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You searched for "Generation". Your search returned 37 results.

De-generation

Occasionally when browsing the Internet I’m struck by the new and unexpected, ie by the sheer quantity of creative production. I’m perhaps of a generation that is still impressed by the volume of newness brought to light by postings on YouTube, Vimeo, TED, music channels, and architectural picture galleries, not to mention presentations of technology … Continue reading

Mass media schedules and generation Y

Are new patterns of media production and consumption destroying home life? Continue reading

Eliminate the impossible

“When you have eliminated the impossible, whatever remains, however improbable, must be the truth” said Sherlock Holmes, in The Sign of Four, ch. 6 (1889). One of the ways to eliminate the impossible is to first enumerate everything that can be enumerated — probable or not. René Descartes said something similar. His last rule for … Continue reading

Iconophobia

The OED says iconophobia is a hatred of images, though I think a fear of images conjures up a more vivid picture. Avoidance of images would probably be more accurate, and by image we mean pictures, diagrams, illustrations, drawings and other visual representations. There are technical reasons for iconophobia. Here’s one story I’ve picked up from reading … Continue reading

Millennials and Morals

In the opinion of most people, millennials are tech-savvy, materialistic, selfish, lazy and arrogant — according to a 2016 Ipsos global trends survey. By way of contrast the same survey showed how the previous, baby boomer generation identifies itself as respectful, work-centric, community-oriented, well-educated and ethical. The Ipsos report provides some global evidence to correct … Continue reading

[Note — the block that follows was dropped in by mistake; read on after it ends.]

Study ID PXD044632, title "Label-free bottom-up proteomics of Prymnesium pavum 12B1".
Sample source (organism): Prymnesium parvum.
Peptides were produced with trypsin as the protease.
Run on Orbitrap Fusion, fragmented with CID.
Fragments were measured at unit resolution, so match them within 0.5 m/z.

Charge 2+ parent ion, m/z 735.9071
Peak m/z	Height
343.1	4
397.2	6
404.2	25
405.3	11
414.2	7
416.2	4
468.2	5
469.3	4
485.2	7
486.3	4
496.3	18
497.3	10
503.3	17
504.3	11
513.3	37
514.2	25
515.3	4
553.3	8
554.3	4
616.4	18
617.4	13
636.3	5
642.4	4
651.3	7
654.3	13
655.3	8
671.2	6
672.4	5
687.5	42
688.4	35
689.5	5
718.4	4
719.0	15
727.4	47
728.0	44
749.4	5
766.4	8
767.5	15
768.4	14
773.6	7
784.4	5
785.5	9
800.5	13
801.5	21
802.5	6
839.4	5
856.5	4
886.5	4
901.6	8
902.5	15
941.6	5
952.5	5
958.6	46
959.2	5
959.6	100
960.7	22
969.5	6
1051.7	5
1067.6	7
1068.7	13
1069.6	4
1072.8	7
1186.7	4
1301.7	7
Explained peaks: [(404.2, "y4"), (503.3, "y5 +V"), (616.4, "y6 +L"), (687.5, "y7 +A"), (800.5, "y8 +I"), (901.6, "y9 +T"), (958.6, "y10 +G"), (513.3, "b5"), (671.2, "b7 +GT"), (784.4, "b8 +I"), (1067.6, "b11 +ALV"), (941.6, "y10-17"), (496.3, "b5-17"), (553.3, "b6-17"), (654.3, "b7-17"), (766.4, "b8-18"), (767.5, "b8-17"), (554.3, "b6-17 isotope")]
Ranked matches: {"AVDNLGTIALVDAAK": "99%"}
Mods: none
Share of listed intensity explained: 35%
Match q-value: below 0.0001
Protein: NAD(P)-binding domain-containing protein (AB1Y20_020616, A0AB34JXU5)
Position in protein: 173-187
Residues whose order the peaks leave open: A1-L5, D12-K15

Invisible icons

An icon is a likeness; something that resembles the thing it refers to — its referent. Iconography is a branch of study that deals with such resemblances, i.e. drawings or other pictorial representations of things. That’s the OED definitions, but in spite of such generality, we mostly reserve the word icon for use in particular … Continue reading

When is a building like a bang?

There’s some theoretical support for the idea that a building is a kind of shock, or at least belongs in the same semiotic category as a sudden noise emitted from a machine. Articles by philosopher and semiotician Elisabeth Walther-Bense (1922-2018) are in German — unfortunately, not yet available in English translation, or even online in German … Continue reading

Calculating belief

In previous posts I referenced C.S. Peirce’s (1839-1914) concept of abduction, or evidential reasoning, i.e. establishing the support a particular proposition (hypothesis) has from evidence. The theories of the Presbyterian minister/statistician Thomas Bayes (1702-1761) has relevance here. Peirce knew of Bayes’s work on probability though he didn’t support Bayes’s approach to mathematical reasoning. Never-the-less, Bayesian … Continue reading

Pointlessness

“What is the average weight of residents of Vienna with telephone numbers ending in ‘3’?” In arguing for clear logic, the prominent philosopher and logician Rudolf Carnap (1891-1970) cited the question above as pointless (p.61). Who cares, and who really wants to know anyway! Of course, with the data deluge of the digital age, even … Continue reading

Unaugurate

To inaugurate is “to take omens from the flight of birds.” At least, that’s how the OED explains the word’s derivation — from the Latin inaugurāre. Nature as a source of signs related to events that might affect human beings comes under the category of what the American Pragmatic Philosopher Charles Sanders Peirce (1839-1914) called an “indexical … Continue reading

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